Schoolyard Bullies; Obama Officials Try to Force out Private Lenders for Student Loans

The Washington Times (Washington, DC), November 30, 2009 | Go to article overview

Schoolyard Bullies; Obama Officials Try to Force out Private Lenders for Student Loans


Byline: THE WASHINGTON TIMES

Imagine what the outcry would be if the House of Representatives somehow passed a bill outlawing charter schools nationwide and, before the Senate had even considered the bill, officials throughout government began writing to school districts telling them to start planning to eliminate charters. The backlash would be enormous. How dare they pressure school districts to kill charter schools before the law actually has changed?

Yet that is exactly what Secretary of Education Arne Duncan, other department officials and several congressmen have been doing with regard to an attempted federal takeover of the entire student-loan industry. About 75 percent of colleges administer most of their student loans through private companies, backed by federal guarantees in the Federal Family Education Loan Program (FFEL). The other 25 percent of loans come through the Department of Education's own Direct Loan Program, which is the education version of health care's public option. Colleges and families apparently think the private program provides better services, which is why it still serves such an overwhelming majority of the market a full 16 years after the Direct Loan Program was created to compete with it.

For reasons both various and spurious, congressional liberals long have wanted to eliminate the private lenders. Finally, with huge Democratic majorities in both chambers of Congress, they saw their chance. The House already has passed a bill, misnamed the Student Aid and Fiscal Responsibility Act (SAFRA), that would run all government-assisted student loans through the Direct Loan Program, eliminating the private option.

But that's just the House. Chances for passage in the Senate look increasingly dicey. Senators are becoming sensitive to public anger about the federal government's takeover craze, which already has snared banks and car companies. People also recognize that private lenders employ about 35,000 workers, many of whom would lose their jobs if SAFRA passes. …

The rest of this article is only available to active members of Questia

Already a member? Log in now.

Notes for this article

Add a new note
If you are trying to select text to create highlights or citations, remember that you must now click or tap on the first word, and then click or tap on the last word.
One moment ...
Default project is now your active project.
Project items

Items saved from this article

This article has been saved
Highlights (0)
Some of your highlights are legacy items.

Highlights saved before July 30, 2012 will not be displayed on their respective source pages.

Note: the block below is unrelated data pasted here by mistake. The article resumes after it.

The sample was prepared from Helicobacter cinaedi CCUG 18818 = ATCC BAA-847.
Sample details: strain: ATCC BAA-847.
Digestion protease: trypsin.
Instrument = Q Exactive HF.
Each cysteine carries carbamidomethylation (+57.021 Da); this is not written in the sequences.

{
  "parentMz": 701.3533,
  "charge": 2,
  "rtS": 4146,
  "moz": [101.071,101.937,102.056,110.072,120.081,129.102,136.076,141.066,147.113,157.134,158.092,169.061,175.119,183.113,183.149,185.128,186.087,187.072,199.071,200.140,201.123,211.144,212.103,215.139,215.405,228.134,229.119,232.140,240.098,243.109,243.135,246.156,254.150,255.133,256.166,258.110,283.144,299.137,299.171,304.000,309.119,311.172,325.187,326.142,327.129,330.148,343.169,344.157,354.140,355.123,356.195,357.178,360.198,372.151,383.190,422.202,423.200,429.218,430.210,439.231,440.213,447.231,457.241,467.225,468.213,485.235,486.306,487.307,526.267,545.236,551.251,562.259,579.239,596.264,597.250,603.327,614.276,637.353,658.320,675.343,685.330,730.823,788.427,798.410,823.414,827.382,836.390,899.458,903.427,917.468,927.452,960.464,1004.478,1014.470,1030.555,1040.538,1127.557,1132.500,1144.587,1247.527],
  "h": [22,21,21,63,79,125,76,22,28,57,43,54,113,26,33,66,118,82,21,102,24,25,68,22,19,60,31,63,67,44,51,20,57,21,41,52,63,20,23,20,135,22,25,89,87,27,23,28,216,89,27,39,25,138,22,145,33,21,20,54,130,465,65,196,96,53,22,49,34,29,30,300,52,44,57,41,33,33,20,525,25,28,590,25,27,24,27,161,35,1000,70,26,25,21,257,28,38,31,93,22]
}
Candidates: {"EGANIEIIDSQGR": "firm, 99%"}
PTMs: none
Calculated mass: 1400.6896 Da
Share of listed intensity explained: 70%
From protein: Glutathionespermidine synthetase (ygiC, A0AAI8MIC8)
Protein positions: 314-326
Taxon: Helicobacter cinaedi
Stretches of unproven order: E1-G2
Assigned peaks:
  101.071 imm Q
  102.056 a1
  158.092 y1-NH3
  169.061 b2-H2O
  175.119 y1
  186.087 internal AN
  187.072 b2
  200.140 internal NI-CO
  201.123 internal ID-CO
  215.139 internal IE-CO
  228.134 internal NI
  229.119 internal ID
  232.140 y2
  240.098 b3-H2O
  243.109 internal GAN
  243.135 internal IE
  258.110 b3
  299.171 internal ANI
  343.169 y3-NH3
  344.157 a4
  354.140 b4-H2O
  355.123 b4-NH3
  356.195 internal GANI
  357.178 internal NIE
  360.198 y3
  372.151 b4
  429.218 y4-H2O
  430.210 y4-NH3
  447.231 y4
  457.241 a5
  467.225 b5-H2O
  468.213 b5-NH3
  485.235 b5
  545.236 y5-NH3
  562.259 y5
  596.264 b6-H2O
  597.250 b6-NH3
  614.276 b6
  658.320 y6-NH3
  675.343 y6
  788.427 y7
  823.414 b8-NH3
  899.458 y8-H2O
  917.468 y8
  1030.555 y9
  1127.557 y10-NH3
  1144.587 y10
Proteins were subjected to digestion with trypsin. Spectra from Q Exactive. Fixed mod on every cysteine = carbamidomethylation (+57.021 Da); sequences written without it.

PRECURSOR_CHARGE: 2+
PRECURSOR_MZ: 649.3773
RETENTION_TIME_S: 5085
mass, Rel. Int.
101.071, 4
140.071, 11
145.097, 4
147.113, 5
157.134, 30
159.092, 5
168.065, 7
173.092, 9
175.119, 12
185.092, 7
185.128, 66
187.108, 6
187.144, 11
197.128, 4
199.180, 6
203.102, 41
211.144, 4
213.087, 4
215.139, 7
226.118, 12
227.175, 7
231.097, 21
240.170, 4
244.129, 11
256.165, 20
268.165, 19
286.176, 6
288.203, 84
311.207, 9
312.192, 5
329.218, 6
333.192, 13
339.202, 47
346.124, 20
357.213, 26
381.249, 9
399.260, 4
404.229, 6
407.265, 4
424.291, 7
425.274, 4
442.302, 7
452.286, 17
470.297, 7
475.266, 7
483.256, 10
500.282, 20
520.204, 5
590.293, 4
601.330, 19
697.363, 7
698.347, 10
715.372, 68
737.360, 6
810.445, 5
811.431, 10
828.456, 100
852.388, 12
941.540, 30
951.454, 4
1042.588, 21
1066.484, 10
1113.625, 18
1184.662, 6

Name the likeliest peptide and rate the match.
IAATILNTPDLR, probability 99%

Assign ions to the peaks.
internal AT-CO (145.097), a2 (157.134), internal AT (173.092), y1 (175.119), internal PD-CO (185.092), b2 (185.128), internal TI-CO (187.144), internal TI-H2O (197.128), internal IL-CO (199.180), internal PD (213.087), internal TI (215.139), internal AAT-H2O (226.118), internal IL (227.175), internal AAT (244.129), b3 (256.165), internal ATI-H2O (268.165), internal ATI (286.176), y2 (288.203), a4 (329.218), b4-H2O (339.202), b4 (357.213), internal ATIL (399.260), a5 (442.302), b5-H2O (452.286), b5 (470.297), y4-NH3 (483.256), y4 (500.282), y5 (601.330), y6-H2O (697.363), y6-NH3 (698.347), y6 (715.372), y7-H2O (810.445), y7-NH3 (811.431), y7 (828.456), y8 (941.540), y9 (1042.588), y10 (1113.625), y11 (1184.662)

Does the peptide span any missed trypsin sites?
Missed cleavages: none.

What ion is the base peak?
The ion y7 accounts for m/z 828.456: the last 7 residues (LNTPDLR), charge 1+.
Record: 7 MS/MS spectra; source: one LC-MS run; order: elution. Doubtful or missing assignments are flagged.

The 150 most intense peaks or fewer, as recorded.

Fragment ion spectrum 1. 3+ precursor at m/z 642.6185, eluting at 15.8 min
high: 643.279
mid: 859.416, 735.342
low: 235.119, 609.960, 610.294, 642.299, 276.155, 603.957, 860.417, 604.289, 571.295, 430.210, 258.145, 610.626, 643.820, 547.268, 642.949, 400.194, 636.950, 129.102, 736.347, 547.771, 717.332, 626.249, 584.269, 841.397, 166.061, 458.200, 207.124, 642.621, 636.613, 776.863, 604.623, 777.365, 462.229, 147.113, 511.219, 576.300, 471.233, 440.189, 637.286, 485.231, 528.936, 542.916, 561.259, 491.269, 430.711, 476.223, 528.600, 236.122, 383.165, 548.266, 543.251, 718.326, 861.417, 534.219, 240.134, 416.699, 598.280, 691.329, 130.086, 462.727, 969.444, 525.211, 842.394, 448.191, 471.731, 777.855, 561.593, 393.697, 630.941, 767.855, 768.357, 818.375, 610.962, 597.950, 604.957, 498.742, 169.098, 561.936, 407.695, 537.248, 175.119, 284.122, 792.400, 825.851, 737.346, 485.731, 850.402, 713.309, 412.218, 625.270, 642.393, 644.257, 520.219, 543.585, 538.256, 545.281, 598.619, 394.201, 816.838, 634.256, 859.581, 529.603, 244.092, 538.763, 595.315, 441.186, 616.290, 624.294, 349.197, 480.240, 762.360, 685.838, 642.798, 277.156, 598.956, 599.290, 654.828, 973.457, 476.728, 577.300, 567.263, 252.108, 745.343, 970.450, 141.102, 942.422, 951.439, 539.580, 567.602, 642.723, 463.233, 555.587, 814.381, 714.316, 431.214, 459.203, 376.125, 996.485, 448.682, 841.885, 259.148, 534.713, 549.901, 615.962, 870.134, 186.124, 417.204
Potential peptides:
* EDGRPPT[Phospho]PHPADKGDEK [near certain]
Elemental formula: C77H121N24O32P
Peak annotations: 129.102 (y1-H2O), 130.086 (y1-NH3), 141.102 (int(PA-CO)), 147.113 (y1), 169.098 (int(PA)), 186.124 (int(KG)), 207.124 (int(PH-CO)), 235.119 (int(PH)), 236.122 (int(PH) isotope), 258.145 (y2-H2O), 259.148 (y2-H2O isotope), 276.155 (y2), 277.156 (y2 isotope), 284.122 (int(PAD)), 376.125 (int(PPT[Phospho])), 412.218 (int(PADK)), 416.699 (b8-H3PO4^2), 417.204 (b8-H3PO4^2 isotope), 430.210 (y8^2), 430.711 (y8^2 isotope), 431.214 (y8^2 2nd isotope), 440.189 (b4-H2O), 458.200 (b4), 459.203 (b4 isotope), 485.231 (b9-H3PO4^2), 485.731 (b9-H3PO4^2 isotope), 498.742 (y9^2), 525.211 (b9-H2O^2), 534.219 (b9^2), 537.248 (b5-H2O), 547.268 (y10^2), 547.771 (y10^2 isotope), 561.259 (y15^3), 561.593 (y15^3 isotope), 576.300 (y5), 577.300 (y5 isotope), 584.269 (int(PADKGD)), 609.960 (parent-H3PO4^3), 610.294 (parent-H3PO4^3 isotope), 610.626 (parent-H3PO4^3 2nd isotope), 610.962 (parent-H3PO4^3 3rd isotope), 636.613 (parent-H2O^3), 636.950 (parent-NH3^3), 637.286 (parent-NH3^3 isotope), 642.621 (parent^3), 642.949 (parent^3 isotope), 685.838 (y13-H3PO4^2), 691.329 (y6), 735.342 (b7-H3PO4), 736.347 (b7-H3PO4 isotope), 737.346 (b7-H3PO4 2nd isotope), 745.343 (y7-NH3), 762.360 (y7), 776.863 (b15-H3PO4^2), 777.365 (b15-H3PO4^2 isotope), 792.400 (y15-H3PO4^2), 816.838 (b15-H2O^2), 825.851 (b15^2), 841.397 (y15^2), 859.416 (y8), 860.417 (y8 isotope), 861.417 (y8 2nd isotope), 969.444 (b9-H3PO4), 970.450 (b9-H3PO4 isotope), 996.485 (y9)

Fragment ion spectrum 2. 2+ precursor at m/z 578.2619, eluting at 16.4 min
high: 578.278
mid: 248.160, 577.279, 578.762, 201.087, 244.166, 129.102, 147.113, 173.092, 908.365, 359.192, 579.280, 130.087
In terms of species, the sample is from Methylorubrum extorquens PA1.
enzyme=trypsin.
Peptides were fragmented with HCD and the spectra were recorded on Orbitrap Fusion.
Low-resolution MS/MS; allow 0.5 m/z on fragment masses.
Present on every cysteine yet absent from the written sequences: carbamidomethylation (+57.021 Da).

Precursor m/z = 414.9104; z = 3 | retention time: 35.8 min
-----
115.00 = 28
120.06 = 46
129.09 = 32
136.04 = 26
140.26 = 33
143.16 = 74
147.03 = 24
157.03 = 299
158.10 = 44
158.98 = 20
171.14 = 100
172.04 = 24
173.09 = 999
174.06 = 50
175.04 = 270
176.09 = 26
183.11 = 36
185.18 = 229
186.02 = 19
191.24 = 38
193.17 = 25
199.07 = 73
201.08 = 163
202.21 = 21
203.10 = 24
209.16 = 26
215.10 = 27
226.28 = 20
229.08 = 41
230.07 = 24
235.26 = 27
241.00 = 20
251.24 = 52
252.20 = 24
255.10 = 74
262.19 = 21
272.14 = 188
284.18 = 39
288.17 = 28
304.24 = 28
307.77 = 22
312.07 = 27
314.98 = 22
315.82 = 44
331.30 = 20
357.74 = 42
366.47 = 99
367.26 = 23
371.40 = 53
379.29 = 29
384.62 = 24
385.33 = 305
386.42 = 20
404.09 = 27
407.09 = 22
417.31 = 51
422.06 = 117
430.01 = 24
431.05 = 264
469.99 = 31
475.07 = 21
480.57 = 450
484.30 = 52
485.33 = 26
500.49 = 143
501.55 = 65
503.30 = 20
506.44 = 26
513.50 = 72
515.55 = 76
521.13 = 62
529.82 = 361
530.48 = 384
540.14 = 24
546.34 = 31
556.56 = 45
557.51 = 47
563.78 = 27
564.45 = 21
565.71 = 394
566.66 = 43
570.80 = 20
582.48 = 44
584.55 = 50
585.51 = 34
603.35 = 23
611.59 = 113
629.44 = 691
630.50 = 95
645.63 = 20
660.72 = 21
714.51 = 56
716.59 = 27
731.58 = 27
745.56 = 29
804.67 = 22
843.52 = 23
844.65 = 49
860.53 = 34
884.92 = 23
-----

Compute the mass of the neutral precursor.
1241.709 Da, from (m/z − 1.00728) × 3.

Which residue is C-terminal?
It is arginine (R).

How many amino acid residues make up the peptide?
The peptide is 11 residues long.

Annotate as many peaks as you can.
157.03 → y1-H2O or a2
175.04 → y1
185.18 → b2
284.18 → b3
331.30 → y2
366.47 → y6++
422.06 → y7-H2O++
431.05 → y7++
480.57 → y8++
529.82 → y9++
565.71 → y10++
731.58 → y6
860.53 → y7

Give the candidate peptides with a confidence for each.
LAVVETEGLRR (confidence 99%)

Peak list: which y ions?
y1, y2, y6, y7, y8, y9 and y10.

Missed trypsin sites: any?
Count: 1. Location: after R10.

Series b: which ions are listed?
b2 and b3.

You can easily re-create the highlights by opening the book page or article, selecting the text, and clicking “Highlight.”

Citations (0)
Some of your citations are legacy items.

Any citation created before July 30, 2012 will labeled as a “Cited page.” New citations will be saved as cited passages, pages or articles.

We also added the ability to view new citations from your projects or the book or article where you created them.

Notes (0)
Bookmarks (0)

You have no saved items from this article

Project items include:
  • Saved book/article
  • Highlights
  • Quotes/citations
  • Notes
  • Bookmarks
Notes
Cite this article

Cited article

Style
Citations are available only to our active members.
Buy instant access to cite pages or passages in MLA, APA and Chicago citation styles.

(Einhorn, 1992, p. 25)

(Einhorn 25)

1. Lois J. Einhorn, Abraham Lincoln, the Orator: Penetrating the Lincoln Legend (Westport, CT: Greenwood Press, 1992), 25, http://www.questia.com/read/27419298.

Cited article

Schoolyard Bullies; Obama Officials Try to Force out Private Lenders for Student Loans
Settings

Settings

Typeface
Text size Smaller Larger Reset View mode
Search within

Search within this article

Look up

Look up a word

  • Dictionary
  • Thesaurus
Please submit a word or phrase above.
Print this page

Print this page

Why can't I print more than one page at a time?

Help
Full screen

matching results for page

    Questia reader help

    How to highlight and cite specific passages

    1. Click or tap the first word you want to select.
    2. Click or tap the last word you want to select, and you’ll see everything in between get selected.
    3. You’ll then get a menu of options like creating a highlight or a citation from that passage of text.

    OK, got it!

    Cited passage

    Style
    Citations are available only to our active members.
    Buy instant access to cite pages or passages in MLA, APA and Chicago citation styles.

    "Portraying himself as an honest, ordinary person helped Lincoln identify with his audiences." (Einhorn, 1992, p. 25).

    "Portraying himself as an honest, ordinary person helped Lincoln identify with his audiences." (Einhorn 25)

    "Portraying himself as an honest, ordinary person helped Lincoln identify with his audiences."1

    1. Lois J. Einhorn, Abraham Lincoln, the Orator: Penetrating the Lincoln Legend (Westport, CT: Greenwood Press, 1992), 25, http://www.questia.com/read/27419298.

    Cited passage

    Thanks for trying Questia!

    Please continue trying out our research tools, but please note, full functionality is available only to our active members.

    Your work will be lost once you leave this Web page.

    Buy instant access to save your work.

    Already a member? Log in now.

    Author Advanced search

    Oops!

    An unknown error has occurred. Please click the button below to reload the page. If the problem persists, please try again in a little while.